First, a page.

Tram stop- Castle Square, then 5 minute walk
Phone: 0114 278 2600
I'd been meaning to have a 'look see" at Beauchief Abbey for a long time, and on the way home from work one evening, I found myself passing nearby, so made a slight detour onto Beauchief Abbey Lane - a narrow track, popular with dog walking families and joggers. The abbey was closed
When Beauchief Abbey was founded on 21st December 1183, it was built on land, that was part of the Manor of Norton, which meant that it was in Derbyshire, and not Hallamshire.
Robert Fitz Ranulph, was the Lord of the Manor and a knight, who was depicted as being one of the knights responsible for murdering Thomas a Becket, in Canterbury Cathedral on 29th December 1170 AD .
His innocence was proven, but he showed remorse by founding this abbey, and dedicating it to “God, St Mary, St Thomas and the blessed brethren of Premontre”
St Thomas aka St Thomas the Martyr, being Thomas a Beckett, who was canonised by Pope Alexander III, shortly after his death.
The Abbey consisted of the abbey church, cloisters, a chapter house, refectory and dormitories. It was surrounded by woodlands, with streams and fish ponds.
Between 12 and 15 canons belonging to the Premonstratensian order, and and lay brothers resided here. These were ordained priests working in local communities as preachers, teachers and doctors.
By the 1300's the Abbey had acquired vast tracts of land, throughout Hallamshire and Derbyshire. Each acquisition was recorded by the canons in a "Cartulary", which is preserved in the Sheffield City Councils Archive office
The land was used for many enterprises by the canons, including coal mining (Hutcliffe Wood), sheep farming (Strawberry Lee near Totley, and Rivelin), corn milling (River Sheaf) as well as lead smelting and tanning.
Abbey life came to an end on the 4th February 1536, with Henry VIII’s Dissolution of the Monasteries. The Abbott handed the keys of the abbey to Henrys representatives, who subsequently vandalised the church, before leaving the abbey to fall into ruin (Taking the lead from the roof with them)!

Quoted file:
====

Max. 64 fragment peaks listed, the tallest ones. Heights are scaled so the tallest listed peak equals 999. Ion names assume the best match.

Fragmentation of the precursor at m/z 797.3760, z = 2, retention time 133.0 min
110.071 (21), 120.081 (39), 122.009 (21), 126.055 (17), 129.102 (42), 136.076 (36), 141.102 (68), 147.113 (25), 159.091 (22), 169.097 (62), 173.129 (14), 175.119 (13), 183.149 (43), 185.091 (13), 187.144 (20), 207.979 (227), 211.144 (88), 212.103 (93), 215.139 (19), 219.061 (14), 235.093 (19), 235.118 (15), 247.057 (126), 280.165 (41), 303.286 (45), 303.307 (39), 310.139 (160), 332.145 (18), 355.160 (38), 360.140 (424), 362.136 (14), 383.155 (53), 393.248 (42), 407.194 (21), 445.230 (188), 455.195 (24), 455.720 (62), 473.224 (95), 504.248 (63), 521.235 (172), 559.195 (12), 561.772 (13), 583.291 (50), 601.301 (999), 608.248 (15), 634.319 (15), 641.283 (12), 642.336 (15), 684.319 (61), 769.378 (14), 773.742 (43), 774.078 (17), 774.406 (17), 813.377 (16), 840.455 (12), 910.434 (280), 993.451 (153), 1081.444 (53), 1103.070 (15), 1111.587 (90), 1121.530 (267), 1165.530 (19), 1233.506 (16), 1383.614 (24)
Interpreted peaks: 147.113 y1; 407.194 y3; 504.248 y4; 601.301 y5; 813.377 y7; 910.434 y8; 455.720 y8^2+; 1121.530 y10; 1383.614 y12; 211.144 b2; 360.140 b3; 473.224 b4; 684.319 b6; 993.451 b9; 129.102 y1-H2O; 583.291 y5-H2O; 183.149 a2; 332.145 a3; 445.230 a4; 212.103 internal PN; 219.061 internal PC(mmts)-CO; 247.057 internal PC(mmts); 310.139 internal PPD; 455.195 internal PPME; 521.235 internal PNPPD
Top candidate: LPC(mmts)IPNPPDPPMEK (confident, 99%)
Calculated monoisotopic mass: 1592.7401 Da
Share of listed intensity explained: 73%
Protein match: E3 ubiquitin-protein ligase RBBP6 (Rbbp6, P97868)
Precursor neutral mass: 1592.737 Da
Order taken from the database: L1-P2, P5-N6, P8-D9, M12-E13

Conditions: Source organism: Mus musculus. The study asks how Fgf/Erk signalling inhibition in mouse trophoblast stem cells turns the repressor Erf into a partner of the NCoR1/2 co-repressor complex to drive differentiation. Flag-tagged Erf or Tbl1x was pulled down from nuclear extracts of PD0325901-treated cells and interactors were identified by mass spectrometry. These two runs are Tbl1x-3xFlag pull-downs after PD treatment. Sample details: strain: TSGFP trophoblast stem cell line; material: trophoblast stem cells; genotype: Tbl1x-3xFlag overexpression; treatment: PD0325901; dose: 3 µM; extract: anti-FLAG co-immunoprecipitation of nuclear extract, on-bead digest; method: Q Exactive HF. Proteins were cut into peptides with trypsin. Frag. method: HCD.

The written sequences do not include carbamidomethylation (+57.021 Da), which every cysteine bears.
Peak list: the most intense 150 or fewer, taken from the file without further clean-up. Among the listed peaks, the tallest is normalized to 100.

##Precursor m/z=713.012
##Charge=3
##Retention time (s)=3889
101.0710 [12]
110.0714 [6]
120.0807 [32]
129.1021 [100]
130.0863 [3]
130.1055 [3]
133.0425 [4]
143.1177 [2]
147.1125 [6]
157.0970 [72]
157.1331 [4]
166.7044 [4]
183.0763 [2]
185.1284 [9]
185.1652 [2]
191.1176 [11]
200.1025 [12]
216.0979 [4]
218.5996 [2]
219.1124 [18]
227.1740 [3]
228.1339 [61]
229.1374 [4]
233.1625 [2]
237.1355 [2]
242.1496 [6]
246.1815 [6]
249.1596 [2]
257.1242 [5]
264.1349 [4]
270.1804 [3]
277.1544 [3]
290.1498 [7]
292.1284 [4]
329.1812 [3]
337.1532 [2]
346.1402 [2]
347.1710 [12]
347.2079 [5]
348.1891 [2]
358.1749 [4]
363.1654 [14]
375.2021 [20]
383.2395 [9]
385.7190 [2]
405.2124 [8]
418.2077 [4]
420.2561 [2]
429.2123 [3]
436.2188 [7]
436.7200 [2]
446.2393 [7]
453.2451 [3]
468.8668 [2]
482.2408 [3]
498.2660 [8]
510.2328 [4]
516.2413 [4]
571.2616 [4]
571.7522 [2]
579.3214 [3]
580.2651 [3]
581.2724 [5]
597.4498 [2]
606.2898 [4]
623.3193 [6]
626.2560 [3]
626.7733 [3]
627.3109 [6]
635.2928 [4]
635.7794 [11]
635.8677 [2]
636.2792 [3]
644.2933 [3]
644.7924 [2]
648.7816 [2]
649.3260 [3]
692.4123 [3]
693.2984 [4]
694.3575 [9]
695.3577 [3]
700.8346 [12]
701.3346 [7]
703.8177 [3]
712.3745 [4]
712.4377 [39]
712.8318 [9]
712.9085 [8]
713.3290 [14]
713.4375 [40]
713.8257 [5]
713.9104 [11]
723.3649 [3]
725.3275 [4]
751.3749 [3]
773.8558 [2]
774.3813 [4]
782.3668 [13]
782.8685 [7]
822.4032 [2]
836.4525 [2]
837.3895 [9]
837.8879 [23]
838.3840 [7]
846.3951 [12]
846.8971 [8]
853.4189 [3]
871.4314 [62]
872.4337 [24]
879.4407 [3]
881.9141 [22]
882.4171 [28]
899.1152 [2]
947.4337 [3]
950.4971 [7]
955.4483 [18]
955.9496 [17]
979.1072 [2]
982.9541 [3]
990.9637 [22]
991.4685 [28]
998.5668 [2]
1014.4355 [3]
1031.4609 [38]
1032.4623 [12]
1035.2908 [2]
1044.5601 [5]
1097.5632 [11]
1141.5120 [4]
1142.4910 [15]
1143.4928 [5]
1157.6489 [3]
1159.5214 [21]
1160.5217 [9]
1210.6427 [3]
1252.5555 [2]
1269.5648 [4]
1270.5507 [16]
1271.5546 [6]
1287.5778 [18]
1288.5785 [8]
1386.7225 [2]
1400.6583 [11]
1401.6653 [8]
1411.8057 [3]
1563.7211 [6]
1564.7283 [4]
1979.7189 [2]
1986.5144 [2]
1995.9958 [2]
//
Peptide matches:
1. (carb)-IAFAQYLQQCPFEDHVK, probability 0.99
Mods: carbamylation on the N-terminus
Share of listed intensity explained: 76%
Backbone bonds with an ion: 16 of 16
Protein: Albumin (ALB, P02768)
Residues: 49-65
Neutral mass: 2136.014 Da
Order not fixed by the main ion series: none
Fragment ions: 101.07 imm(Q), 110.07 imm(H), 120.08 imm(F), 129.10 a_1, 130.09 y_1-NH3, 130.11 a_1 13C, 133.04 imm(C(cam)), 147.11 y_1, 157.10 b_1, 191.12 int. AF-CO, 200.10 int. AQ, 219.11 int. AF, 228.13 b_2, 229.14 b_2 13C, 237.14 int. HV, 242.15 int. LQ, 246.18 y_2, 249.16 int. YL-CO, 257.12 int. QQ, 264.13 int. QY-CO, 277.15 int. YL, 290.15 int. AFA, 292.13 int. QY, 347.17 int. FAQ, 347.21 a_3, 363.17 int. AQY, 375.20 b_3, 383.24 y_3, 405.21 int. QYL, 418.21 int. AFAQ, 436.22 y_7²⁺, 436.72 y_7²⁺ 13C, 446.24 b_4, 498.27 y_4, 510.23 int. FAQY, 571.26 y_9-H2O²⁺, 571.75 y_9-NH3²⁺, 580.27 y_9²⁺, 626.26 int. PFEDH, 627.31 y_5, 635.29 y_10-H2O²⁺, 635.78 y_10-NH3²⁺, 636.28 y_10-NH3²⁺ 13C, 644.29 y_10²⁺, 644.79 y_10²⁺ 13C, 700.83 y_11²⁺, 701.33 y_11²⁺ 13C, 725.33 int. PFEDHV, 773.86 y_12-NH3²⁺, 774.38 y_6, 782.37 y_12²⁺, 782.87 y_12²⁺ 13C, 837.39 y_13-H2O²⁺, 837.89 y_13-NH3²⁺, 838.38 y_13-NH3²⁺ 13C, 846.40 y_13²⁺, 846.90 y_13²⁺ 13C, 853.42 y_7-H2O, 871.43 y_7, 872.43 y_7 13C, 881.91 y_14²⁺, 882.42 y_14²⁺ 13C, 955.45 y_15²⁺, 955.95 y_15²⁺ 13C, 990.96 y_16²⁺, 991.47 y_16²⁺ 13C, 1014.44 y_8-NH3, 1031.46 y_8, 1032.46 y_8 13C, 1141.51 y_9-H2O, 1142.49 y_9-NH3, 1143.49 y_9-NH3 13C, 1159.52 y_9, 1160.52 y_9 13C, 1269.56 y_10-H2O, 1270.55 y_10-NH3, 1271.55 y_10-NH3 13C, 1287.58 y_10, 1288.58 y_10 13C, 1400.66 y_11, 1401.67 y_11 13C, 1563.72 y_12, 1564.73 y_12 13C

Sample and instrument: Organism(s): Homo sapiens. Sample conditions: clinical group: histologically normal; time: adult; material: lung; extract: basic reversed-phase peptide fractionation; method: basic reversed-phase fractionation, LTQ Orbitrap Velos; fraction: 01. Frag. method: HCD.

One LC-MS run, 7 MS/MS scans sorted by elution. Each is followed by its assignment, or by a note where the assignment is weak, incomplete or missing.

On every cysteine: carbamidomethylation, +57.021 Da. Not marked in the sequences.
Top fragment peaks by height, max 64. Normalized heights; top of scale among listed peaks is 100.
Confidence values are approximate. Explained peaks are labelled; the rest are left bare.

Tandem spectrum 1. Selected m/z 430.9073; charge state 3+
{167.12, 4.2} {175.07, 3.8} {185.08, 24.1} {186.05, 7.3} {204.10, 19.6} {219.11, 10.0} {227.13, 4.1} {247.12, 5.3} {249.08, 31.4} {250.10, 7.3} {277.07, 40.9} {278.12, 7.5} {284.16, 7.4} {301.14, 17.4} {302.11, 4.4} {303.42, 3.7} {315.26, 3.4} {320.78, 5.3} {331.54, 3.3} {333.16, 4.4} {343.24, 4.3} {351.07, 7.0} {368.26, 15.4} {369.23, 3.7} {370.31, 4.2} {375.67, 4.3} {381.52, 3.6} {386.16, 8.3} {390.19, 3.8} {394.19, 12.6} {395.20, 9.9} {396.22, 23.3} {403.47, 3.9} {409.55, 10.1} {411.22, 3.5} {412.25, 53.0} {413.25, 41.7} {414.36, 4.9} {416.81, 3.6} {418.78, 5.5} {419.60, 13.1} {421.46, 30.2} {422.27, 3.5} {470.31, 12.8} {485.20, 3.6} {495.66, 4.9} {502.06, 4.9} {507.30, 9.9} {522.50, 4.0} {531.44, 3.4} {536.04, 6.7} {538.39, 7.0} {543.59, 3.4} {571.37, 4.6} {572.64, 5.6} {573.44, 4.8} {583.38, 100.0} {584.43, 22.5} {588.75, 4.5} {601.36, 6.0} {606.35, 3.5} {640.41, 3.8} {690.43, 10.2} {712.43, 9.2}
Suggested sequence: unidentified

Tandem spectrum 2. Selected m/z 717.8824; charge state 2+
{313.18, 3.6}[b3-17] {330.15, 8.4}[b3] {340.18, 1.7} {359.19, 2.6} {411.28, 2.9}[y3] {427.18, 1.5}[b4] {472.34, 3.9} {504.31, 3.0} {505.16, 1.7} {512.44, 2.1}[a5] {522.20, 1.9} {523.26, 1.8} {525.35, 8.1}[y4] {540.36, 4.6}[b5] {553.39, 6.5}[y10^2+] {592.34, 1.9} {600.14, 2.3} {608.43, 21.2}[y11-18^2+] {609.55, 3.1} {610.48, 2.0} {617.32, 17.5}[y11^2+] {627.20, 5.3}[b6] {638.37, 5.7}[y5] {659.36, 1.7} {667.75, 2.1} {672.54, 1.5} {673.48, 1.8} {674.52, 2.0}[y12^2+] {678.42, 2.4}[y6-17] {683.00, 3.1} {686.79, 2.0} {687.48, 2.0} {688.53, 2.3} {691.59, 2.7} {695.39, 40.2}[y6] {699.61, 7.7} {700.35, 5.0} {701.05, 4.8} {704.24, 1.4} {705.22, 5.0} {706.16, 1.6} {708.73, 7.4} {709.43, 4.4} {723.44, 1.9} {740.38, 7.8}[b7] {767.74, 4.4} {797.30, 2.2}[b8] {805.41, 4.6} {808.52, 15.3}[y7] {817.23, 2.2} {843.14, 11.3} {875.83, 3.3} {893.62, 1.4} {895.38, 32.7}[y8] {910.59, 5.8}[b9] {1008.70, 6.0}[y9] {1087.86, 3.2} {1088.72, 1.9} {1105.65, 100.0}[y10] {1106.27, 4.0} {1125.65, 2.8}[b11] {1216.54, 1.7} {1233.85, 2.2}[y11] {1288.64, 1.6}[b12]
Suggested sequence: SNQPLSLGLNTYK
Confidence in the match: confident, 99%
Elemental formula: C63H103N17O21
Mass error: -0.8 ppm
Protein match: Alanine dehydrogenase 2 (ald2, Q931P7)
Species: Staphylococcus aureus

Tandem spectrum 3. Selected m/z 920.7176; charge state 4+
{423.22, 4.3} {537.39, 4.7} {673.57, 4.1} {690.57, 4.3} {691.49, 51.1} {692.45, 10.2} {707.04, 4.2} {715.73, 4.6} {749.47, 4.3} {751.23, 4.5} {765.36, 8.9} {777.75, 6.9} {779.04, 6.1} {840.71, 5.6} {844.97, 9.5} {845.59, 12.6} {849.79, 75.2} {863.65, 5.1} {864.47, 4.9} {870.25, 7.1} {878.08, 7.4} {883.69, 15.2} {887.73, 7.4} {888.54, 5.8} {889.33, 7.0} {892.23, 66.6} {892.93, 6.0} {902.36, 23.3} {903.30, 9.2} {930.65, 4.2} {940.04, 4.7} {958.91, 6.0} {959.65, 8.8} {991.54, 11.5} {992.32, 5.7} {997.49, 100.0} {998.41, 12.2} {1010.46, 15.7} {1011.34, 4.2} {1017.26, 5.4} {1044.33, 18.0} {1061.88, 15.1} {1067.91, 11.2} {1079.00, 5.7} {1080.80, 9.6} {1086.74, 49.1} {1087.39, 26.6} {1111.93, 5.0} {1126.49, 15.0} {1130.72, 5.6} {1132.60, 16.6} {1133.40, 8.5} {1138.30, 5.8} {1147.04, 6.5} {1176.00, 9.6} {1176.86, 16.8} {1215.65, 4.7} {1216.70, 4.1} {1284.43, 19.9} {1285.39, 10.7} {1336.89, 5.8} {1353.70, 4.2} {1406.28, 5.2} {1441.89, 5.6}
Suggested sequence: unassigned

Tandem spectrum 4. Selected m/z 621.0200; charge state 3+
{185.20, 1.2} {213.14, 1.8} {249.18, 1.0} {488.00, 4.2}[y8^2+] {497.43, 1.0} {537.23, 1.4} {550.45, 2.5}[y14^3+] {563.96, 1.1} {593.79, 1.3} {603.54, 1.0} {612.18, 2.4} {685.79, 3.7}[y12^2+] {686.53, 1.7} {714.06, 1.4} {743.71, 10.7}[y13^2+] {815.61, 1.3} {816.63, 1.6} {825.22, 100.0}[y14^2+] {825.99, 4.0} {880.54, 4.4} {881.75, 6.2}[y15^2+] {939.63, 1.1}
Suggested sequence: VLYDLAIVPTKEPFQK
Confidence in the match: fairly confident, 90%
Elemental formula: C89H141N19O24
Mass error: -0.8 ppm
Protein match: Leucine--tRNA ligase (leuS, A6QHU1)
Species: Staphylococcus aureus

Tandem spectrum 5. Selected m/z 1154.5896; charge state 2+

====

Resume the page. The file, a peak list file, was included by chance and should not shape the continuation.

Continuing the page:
The King then sold the land to the captain of Berwick, Sir Nicholas Strelley in 1537. Through marriage, the abbey passed to the Pegge family , when Edward Pegge married the heiress, Gertrude Strelley in 1648
The tower and chapel were restored in the 1660's by Pegge, (who also built the nearby Beauchief Hall, with stone from the abbey ruins) and can still be seen today, along with the ruins of the cloisters and other buildings.
In 1923, the abbey had a new owner - Mr Frank Crawshaw, who sold most of the land and to Sheffield Corporation, while some was used for housing development.
A large part of the estate is owned by the Abbey and Beauchief Golf Clubs.
He also gifted the Abbey, adjacent cottages, graveyard and Abbey grounds to Sheffield Corporation, with the stipulation that this gift , was "for the Citizens of Sheffield, on condition that Church of England services should continue in the Abbey and that it should not be used for any other purpose".
Beauchief Abbey has Scheduled Monument status.
Sunday Services are held here, or visits can be arranged. (see website for more details)
The Archbishop of York, recently lead a service of rededication and celebration following a programme of restoration.
Perhaps not worth coming from afar, just to see this, when it's closed, but there are plenty of walks nearby, including the Sheffield Round Walk, which passes through the ancient Park Bank Wood.
Guides to Beauchief Abbey can be downloaded from the website.
Address: Beauchief Abbey Lane Sheffield S8 7BD
Directions: M1 J33
Follow signs for Sheffield city centre
At Park Square roundabout follow A61 until it becomes London Rd then Chesterfield Rd
Turn right onto Abbey Lane (B6068). Entrance to abbey on left.
Other Contact: http://www.heritageinspired.org.
Phone: 0114 235 3263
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- Cathedral- 2 Reviews, 10 Photos
- City Hall- 4 Reviews, 12 Photos
- Millennium Square- 2 Reviews, 4 Photos
- Chatsworth House- 2 Reviews, 2 Photos
- Connisboro Castle- 2 Reviews, 2 Photos
See All Sheffield Things to Do